Mane-less counterpress v Matic & Kante
Tuesday, 20:00, Live on BT Sport 1
It is no secret that Sadio Mane's absence has weakened Liverpool's attacking threat, and the Senegalese is unlikely to be ready for Tuesday's game despite returning from Gabon at the weekend. Without the chaotic directness of his movement, Jurgen Klopp's team struggle to pull defences apart and have become stale in the final third - while Adam Lallana has been pushed higher up the pitch, leaving a fairly static and uncreative central midfield trio. Since Chelsea rarely press and happily sit deep, Liverpool are unlikely to fashion many chances at Anfield.
However, Chelsea are vulnerable to the counter-press, particularly when it is focused through the middle, and it is here that Liverpool can do damage. Against Tottenham Hotspur, Nemanja Matic and N'Golo Kante were occasionally overwhelmed when the home side won the ball back within the Chelsea half. This is largely because Victor Moses and Marcus Alonso are quick to pour forward, leaving the wings exposed and the two defensive lines disoriented if things suddenly break down.
Liverpool can, theoretically, follow suit. Without Mane they lack the central drive that Christian Eriksen and Dele Alli displayed at White Hart Lane, but Philippe Coutinho could still thrive in the pockets between Kante and David Luiz. If they swarm Matic and Kante successfully, Klopp's trademark tactics could come out on top.
Back Liverpool to score two or more goals at 5/4
Mourinho's static attack v Hull's back three
Marco Silva has worked wonders in his short time at Hull City, notably improving their defensive resolve with a tightly compact three-man back line. Harry Maguire is undoubtedly the most transformed individual under the new regime; he has made 10 tackles and 12 interceptions across the first two league games of the Silva era. Hull's collective stubbornness should make Man Utd look lifeless, largely because Mourinho does not field attackers that like to make runs in behind.
Marcus Rashford and Anthony Martial increasingly find themselves on the bench at Old Trafford, with Mourinho preferring industrious inside forwards to support Zlatan Ibrahimovic. The problem with this is that opponents, fearful of a newly revived United, are dropping deep - which leaves the likes of Juan Mata and Henrikh Mkhitaryan playing everything in front of two lines of defence.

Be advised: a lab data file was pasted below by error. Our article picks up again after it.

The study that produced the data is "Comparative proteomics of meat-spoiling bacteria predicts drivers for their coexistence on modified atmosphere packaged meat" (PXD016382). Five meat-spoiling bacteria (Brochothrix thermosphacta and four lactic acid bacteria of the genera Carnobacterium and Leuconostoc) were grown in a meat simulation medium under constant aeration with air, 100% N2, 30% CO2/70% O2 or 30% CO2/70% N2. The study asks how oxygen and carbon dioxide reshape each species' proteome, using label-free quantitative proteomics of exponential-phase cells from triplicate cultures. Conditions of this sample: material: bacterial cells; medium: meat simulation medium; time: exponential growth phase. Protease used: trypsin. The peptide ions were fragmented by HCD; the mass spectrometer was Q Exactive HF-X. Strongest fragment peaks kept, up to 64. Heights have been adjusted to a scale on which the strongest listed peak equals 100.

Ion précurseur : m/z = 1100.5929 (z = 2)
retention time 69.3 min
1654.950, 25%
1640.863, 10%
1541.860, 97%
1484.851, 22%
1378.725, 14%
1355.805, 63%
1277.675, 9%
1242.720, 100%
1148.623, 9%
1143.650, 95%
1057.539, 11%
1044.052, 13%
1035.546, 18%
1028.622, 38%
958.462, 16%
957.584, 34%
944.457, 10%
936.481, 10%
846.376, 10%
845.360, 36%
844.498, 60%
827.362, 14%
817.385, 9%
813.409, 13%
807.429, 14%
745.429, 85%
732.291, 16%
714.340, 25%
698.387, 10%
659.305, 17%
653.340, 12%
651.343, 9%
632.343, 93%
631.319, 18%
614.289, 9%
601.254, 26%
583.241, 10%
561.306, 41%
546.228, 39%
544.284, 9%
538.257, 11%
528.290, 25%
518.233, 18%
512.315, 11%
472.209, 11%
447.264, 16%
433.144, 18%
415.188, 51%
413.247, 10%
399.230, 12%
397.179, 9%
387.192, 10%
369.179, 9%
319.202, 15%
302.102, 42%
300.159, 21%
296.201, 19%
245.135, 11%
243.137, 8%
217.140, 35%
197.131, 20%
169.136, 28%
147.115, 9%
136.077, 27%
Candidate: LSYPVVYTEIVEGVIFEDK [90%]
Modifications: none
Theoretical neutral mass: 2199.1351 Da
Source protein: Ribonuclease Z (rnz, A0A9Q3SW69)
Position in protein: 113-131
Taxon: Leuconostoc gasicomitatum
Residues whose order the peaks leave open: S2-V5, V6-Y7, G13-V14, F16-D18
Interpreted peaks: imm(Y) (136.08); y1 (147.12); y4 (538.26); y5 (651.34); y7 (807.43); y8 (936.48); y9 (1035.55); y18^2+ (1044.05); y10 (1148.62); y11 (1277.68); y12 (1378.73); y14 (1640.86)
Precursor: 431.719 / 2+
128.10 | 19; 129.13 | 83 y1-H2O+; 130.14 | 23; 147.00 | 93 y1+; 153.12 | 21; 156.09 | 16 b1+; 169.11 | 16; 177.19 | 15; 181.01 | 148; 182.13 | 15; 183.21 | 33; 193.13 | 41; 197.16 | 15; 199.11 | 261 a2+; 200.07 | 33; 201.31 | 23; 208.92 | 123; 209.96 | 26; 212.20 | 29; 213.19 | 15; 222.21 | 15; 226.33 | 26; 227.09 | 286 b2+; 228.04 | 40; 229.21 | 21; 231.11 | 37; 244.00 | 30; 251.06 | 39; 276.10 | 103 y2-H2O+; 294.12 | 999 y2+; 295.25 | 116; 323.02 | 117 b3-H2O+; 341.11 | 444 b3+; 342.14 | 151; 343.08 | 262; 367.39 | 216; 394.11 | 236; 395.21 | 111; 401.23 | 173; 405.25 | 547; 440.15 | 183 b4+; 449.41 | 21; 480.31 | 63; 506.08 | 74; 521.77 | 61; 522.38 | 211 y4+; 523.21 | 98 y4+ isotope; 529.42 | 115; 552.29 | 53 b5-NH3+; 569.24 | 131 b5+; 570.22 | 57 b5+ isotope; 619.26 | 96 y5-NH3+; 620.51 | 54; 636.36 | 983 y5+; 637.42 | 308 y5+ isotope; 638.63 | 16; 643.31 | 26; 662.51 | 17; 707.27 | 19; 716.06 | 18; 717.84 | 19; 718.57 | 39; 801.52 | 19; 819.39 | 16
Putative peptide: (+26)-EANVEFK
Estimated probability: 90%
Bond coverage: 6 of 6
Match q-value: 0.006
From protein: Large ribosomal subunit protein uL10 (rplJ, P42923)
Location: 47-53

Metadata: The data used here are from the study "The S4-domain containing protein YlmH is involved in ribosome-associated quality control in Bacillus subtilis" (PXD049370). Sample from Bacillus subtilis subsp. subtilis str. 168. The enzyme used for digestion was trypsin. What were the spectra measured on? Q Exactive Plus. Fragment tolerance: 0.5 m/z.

United have scored six goals in their last four league games, while Ibrahimovic has scored 42% of their goals throughout the campaign. Hull should be able to prevent United's floating playmakers from finding space, while playing three at the back should be enough to stifle Ibrahimovic. It could be another long and frustrating afternoon for Mourinho's team.
Back under 2.5 goals at 6/4
Clement's narrow shape v Redmond & Tadic
Before Southampton's reserves were beaten 5-0 by Arsenal at the weekend Claude Puel's side had only conceded one goal in their previous five matches; Swansea will struggle to score against their opponents on Tuesday night. A low-scoring match is likely, then, unless Nathan Redmond and Dusan Tadic are capable of stretching the pitch with more consistency than usual.
The main reason behind Saints' poor goalscoring record (they have netted more than once in just three league games since mid-October) is that Puel's attacking lines are too narrow. Redmond and Tadic both consistently drift infield, but without an eye-of-the-needle creative midfielder to make use of their runs it is easily counteracted. Paul Clement will be confident of a clean sheet.
Swansea's highly organised defensive shape at Anfield was remarkable. Two solid weeks of painstaking tactical coaching on the training field immediately paid off, as the Bradley-era zig-zag back line and chaotic half-pressing disappeared. Assuming they play in a similarly disciplined and narrow 4-5-1, Redmond and Tadic will need to drift into the channels to create space. How intelligently Saints' playmakers adapt to the game in-front of them will surely define this contest.
Back the draw at 23/11
Hughes' surprisingly flimsy midfield v rejuvenated Barkley
Ross Barkley has undergone a dramatic upturn in form since Ronald Koeman switched to a 3-5-2 and added the classy Tom Davies to central midfield. Without so much pressure on Barkley to do the dirty work or sew things together in deep areas, he is flourishing; Barkley has averaged five dribbles per match across his last two games. He should make the difference against Stoke's weak central midfield.
The home side's recent results mask a persisting problem through the middle. Sunderland and Watford were beaten because they rarely attack through the centre, while Manchester United should have won comfortably last weekend after creating 22 chances at the Britannia. Despite taking seven points from these games, their defensive midfield pair made a grand total of six tackles.
Everton's new midfield shape comfortably dominated Manchester City's awkward duo of Yaya Toure and Pablo Zabaleta (Toure was twice at fault as Davies walked through the middle), and a repeat of this pattern is likely on Wednesday. Glenn Whelan and Joe Allen will need to show a considerable improvement if they are to stop Barkley from running riot.
Back Everton to win at 17/10